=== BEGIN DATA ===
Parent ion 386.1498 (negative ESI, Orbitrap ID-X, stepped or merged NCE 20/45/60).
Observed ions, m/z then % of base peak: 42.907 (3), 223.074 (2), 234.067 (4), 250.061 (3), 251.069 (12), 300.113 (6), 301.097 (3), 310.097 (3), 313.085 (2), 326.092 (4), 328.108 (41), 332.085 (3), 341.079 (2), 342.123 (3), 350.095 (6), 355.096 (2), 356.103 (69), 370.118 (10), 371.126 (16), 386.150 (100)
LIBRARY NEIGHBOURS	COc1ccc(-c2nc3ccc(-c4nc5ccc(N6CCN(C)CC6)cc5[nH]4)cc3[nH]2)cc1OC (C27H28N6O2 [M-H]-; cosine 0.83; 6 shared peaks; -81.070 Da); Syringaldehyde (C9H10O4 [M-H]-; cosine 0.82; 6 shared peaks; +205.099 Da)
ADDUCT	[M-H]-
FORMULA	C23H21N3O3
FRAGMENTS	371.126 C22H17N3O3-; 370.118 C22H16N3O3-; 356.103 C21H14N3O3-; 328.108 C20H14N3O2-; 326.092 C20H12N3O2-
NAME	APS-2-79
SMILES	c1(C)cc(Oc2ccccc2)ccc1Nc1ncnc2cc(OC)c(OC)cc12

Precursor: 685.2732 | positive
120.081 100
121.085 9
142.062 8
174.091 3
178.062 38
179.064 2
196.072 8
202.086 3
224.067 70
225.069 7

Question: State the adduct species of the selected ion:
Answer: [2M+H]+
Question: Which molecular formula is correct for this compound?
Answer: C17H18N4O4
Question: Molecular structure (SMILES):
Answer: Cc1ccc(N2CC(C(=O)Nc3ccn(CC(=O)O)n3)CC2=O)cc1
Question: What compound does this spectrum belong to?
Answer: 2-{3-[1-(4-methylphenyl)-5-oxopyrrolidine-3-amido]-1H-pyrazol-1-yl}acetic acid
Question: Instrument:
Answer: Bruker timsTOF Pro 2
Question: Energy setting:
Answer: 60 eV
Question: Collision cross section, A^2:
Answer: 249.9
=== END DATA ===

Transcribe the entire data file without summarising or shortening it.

Parent ion 386.1498 (negative ESI, Orbitrap ID-X, stepped or merged NCE 20/45/60).
Observed ions, m/z then % of base peak: 42.907 (3), 223.074 (2), 234.067 (4), 250.061 (3), 251.069 (12), 300.113 (6), 301.097 (3), 310.097 (3), 313.085 (2), 326.092 (4), 328.108 (41), 332.085 (3), 341.079 (2), 342.123 (3), 350.095 (6), 355.096 (2), 356.103 (69), 370.118 (10), 371.126 (16), 386.150 (100)
LIBRARY NEIGHBOURS	COc1ccc(-c2nc3ccc(-c4nc5ccc(N6CCN(C)CC6)cc5[nH]4)cc3[nH]2)cc1OC (C27H28N6O2 [M-H]-; cosine 0.83; 6 shared peaks; -81.070 Da); Syringaldehyde (C9H10O4 [M-H]-; cosine 0.82; 6 shared peaks; +205.099 Da)
ADDUCT	[M-H]-
FORMULA	C23H21N3O3
FRAGMENTS	371.126 C22H17N3O3-; 370.118 C22H16N3O3-; 356.103 C21H14N3O3-; 328.108 C20H14N3O2-; 326.092 C20H12N3O2-
NAME	APS-2-79
SMILES	c1(C)cc(Oc2ccccc2)ccc1Nc1ncnc2cc(OC)c(OC)cc12

Precursor: 685.2732 | positive
120.081 100
121.085 9
142.062 8
174.091 3
178.062 38
179.064 2
196.072 8
202.086 3
224.067 70
225.069 7

Question: State the adduct species of the selected ion:
Answer: [2M+H]+
Question: Which molecular formula is correct for this compound?
Answer: C17H18N4O4
Question: Molecular structure (SMILES):
Answer: Cc1ccc(N2CC(C(=O)Nc3ccn(CC(=O)O)n3)CC2=O)cc1
Question: What compound does this spectrum belong to?
Answer: 2-{3-[1-(4-methylphenyl)-5-oxopyrrolidine-3-amido]-1H-pyrazol-1-yl}acetic acid
Question: Instrument:
Answer: Bruker timsTOF Pro 2
Question: Energy setting:
Answer: 60 eV
Question: Collision cross section, A^2:
Answer: 249.9